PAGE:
Home / General / Ah Toy

Ah Toy


Fascinating and excellent essay about Ah Toy, the Chinese brothel madam in Gold Rush San Francisco, and the anti-Asian racism that impacted her long life in California. An excerpt:

In time, however, operating in the San Francisco sex trade became more and more fraught for the pioneering Ah Toy. More Chinese immigrants began arriving in San Francisco in 1849 and the early 1850s, driven by crop failures at home, as well as by the carnage of the Taiping Rebellion and the Opium Wars. By the end of that decade, there were around 35,000 Chinese in America.

Initially, they were warmly received as much-needed labor, but as the gold ran out, throughout the 1850s, so did the welcome. In fact, anti-Chinese rhetoric had been building for some time, since the 1830s when Chinese immigrants began arriving in other parts of America, but it wasn’t until the 1850s and 1860s that this nativist animus began solidifying into political action and legislation. First came the Foreign Miners’ Tax Acts of 1850 and 1852, which charged foreign miners, most of whom were Chinese, a monthly tax, and accounted for more than half the state’s tax revenue between 1850 and 1870. Other lesser-known special taxes were levied as well, on Chinese fishermen, laundrymen, and brothel owners. 

Legislators passed an additional set of local ordinances that did not explicitly single out the Chinese community, but, writes Yung, “obviously were passed to harass and deprive them of a livelihood.” These included the cubic-air law, which prohibited residences with less than 500 cubic feet of air per person; the sidewalk ordinance, which made basket-carrying across the shoulder a misdemeanor; and the queue ordinance, which instructed that hair of prisoners be cut within an inch of scalp, aimed at humiliating Chinese men who, for spiritual reasons, wore their hair in a type of a topknot.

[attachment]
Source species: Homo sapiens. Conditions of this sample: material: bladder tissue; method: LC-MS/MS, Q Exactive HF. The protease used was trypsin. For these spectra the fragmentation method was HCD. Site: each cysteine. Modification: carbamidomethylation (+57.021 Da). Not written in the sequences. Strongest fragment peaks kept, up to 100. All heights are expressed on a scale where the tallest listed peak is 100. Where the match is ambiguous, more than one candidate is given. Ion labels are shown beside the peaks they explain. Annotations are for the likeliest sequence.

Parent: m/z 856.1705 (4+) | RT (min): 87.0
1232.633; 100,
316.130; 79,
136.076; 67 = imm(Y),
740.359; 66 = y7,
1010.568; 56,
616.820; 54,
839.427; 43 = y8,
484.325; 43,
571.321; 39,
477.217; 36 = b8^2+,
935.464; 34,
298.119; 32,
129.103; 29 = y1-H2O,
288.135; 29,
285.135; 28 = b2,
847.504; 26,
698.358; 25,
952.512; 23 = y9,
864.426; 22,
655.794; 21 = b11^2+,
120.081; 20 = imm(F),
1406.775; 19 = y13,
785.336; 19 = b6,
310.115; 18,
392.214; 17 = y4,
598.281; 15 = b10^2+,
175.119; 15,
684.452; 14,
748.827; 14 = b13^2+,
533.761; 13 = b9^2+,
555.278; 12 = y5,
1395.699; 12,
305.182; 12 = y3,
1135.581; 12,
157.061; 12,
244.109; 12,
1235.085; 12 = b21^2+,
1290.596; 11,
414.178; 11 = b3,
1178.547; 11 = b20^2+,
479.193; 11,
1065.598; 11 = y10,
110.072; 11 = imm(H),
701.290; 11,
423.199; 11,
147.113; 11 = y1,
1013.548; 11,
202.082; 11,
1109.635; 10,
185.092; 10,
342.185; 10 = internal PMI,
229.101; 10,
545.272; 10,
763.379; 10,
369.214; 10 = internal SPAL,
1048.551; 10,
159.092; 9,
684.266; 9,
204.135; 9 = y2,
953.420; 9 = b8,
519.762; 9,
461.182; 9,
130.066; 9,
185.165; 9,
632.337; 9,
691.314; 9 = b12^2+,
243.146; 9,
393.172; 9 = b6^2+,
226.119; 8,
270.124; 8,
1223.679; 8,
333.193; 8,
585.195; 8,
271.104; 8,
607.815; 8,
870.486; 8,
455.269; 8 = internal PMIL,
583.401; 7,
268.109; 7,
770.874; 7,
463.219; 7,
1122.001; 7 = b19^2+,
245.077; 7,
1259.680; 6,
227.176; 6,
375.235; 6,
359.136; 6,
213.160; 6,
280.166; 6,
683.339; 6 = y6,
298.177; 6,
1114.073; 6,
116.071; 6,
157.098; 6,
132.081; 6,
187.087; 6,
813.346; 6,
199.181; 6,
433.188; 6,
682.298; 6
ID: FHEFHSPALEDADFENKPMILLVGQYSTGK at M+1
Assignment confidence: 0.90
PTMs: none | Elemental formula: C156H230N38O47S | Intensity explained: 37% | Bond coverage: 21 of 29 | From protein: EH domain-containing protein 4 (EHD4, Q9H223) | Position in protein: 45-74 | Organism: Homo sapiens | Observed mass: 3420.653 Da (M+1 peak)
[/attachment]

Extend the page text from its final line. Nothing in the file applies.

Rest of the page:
Around this time, Ah Toy began getting called into court, not as a plaintiff, but as a defendant. In 1851, seven hundred “native-born Protestant men” formed the San Francisco Committee of Vigilance to dispense justice outside the government, especially regarding prostitution and other vices, which had previously been unregulated. The vigilance committee was a curious thing, even by the standards of the time. “To law-loving, peaceable, worthy people in the Atlantic States and Europe, it did certainly seem surprising, that a city really of thirty thousand inhabitants… should patiently submit to the improvised law and arbitrary will of a secret society among themselves, however numerous, honest and respectable the members might be reputed,” declared The Annals of San Francisco, a historical document from the time.

The vigilance committee set itself “above all formal law” and “openly administered summary justice, or what they called justice, in armed opposition and defiance to the regularly constituted tribunals of the country,” according to The Annals. Although the committee had no official authority, it received “almost unanimous” support from the respectable San Francisco community, and functioned as a de facto power.

  • Facebook
  • Twitter
  • Google+
  • Linkedin
  • Pinterest
It is main inner container footer text